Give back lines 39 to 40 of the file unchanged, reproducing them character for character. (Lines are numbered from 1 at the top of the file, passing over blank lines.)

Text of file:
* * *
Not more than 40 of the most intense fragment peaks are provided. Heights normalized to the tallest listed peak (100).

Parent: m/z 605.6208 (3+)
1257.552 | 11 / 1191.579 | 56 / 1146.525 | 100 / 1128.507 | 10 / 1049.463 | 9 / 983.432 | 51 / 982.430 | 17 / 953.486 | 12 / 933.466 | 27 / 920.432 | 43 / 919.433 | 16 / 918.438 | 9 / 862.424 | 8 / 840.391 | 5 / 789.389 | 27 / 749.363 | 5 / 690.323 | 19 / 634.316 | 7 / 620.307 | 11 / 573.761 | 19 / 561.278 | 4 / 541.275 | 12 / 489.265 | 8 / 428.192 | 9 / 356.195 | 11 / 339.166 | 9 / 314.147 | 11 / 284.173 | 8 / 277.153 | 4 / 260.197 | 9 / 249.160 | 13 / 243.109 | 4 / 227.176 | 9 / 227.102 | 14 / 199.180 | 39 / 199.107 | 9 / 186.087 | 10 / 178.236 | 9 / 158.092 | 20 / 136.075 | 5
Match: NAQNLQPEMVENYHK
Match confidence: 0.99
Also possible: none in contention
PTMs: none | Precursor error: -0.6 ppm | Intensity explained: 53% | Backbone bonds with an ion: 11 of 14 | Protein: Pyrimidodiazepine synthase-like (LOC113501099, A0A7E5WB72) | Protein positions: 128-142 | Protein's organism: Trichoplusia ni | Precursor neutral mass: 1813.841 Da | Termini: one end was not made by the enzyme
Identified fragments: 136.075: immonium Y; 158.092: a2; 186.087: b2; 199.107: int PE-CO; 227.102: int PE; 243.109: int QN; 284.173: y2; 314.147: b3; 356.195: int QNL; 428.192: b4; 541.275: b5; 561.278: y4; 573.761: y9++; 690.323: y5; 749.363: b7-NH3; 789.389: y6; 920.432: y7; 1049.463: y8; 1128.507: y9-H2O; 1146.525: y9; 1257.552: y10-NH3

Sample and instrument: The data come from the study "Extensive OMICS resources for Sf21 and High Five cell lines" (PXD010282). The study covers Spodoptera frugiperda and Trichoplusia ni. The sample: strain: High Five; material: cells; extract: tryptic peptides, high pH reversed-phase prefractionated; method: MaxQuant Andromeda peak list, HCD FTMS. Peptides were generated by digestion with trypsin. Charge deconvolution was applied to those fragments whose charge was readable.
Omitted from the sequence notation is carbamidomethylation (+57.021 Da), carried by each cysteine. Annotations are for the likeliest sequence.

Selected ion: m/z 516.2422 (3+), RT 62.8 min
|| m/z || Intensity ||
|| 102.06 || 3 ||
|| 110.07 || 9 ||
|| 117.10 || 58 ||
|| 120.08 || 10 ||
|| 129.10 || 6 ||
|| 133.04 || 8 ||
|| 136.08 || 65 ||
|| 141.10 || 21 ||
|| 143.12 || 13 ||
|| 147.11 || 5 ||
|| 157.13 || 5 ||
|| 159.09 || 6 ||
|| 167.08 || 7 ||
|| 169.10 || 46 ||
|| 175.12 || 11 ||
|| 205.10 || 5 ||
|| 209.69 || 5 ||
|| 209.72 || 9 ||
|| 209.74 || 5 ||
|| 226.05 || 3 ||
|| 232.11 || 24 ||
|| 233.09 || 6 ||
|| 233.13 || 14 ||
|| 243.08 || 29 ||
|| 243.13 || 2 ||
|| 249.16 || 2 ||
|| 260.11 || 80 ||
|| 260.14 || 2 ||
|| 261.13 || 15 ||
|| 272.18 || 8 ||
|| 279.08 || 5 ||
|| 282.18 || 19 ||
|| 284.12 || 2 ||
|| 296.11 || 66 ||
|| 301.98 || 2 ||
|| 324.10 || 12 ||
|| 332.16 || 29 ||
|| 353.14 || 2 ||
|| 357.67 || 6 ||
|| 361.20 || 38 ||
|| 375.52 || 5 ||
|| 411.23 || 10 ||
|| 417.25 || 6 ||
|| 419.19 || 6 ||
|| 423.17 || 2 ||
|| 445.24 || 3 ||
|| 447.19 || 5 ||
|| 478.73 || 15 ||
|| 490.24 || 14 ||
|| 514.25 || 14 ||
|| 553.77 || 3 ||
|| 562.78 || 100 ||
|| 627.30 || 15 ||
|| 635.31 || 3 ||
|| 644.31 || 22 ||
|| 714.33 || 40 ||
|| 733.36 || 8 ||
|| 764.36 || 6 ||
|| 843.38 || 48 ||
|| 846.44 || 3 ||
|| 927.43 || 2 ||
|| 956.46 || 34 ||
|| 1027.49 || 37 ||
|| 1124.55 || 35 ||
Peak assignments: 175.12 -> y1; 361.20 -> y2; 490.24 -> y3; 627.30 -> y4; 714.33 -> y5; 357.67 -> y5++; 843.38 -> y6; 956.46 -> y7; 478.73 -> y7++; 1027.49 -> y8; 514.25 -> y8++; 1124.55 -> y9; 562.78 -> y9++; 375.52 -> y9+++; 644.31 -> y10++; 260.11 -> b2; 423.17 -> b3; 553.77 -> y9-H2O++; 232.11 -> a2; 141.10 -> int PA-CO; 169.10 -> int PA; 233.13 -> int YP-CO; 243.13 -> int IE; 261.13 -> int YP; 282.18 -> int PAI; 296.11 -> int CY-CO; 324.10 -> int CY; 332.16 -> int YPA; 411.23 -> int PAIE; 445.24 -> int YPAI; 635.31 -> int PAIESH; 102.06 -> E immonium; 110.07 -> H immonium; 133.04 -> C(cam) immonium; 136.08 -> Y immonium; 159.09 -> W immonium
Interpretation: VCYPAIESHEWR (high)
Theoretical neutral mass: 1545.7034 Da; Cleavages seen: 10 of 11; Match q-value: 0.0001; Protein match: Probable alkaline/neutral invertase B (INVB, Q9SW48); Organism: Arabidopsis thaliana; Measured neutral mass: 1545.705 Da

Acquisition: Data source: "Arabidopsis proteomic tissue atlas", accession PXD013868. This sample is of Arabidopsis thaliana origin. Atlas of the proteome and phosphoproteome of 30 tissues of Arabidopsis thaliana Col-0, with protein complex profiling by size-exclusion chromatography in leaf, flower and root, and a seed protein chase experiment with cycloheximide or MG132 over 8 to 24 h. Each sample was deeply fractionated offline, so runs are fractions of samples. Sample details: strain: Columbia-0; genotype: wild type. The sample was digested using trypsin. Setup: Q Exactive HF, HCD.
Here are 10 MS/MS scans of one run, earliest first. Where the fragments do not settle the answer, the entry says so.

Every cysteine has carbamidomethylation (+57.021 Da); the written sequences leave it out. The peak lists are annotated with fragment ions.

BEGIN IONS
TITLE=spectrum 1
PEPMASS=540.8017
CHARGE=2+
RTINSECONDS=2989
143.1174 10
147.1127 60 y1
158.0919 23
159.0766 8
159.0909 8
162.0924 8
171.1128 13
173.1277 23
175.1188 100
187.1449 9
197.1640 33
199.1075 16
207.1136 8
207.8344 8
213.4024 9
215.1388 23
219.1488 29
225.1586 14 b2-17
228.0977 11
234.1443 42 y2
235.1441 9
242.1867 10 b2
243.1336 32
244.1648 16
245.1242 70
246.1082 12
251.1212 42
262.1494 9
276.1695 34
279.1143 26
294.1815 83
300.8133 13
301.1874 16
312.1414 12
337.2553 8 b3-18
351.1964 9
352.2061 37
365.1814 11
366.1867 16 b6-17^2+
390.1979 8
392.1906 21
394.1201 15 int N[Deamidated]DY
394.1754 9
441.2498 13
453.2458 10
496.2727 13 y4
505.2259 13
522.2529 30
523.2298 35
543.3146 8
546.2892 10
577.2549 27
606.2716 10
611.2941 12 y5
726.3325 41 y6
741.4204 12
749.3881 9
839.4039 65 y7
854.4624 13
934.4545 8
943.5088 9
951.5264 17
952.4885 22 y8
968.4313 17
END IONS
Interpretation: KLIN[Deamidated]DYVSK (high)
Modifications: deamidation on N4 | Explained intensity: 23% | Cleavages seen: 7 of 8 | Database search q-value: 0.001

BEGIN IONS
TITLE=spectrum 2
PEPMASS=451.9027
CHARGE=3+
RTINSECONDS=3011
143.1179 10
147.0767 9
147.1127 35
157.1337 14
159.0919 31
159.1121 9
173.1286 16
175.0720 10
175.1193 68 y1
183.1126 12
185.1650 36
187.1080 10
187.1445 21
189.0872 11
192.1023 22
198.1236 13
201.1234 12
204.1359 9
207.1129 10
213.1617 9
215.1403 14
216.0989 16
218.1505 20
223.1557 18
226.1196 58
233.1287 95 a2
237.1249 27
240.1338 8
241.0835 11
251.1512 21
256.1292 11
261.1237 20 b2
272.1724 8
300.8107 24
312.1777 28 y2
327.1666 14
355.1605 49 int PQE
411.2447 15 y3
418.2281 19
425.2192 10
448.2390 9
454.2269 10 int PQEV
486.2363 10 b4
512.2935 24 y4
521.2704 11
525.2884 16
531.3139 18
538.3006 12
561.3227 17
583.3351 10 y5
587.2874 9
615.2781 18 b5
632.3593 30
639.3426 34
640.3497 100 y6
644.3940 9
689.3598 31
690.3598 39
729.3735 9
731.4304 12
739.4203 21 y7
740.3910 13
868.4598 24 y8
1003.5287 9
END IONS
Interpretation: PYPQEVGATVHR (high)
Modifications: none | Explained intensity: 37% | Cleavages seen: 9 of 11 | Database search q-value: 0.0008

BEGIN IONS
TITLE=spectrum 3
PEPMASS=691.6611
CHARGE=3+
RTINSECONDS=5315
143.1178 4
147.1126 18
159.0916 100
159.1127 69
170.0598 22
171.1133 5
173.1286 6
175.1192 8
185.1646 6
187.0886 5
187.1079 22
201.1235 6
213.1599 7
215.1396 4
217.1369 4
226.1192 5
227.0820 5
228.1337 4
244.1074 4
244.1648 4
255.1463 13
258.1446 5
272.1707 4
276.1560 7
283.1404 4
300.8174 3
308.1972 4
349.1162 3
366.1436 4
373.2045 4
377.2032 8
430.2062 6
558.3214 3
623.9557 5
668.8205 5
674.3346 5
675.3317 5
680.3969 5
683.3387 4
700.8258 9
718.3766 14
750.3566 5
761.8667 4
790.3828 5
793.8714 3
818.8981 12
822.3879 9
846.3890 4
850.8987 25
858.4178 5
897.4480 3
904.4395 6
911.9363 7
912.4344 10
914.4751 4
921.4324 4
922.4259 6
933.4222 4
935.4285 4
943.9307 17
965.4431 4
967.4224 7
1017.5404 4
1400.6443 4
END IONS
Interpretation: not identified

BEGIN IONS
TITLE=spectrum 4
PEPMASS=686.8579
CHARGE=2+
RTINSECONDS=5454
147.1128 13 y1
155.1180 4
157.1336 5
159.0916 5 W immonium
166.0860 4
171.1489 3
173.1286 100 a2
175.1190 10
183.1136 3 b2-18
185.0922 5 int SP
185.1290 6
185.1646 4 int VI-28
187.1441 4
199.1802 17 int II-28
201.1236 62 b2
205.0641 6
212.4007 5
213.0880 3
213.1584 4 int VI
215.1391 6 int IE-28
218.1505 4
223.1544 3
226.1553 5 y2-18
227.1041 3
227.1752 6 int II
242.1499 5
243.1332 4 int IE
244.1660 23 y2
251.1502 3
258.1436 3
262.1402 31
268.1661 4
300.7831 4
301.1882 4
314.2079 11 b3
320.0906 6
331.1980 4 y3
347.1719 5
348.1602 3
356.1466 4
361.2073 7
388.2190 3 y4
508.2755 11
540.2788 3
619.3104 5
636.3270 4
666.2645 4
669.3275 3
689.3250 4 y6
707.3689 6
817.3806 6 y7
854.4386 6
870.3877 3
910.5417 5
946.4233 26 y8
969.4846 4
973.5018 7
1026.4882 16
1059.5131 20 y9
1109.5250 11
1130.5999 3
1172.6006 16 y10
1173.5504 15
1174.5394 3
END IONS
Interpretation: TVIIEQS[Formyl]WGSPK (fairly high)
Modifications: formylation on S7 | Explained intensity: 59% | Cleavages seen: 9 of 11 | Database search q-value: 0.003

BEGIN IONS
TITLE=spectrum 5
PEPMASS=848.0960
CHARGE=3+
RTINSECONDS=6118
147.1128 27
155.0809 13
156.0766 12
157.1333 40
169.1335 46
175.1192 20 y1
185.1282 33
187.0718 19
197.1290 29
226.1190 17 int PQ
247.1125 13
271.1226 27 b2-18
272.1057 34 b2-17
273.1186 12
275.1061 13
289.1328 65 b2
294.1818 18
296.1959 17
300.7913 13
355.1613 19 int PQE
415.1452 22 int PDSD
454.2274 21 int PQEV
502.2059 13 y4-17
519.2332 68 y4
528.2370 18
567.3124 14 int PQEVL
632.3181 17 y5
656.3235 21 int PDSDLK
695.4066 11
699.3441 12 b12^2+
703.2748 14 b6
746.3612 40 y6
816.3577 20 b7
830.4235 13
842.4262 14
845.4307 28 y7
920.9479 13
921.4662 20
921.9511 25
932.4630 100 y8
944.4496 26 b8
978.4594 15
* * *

|| 260.11 || 80 ||
|| 260.14 || 2 ||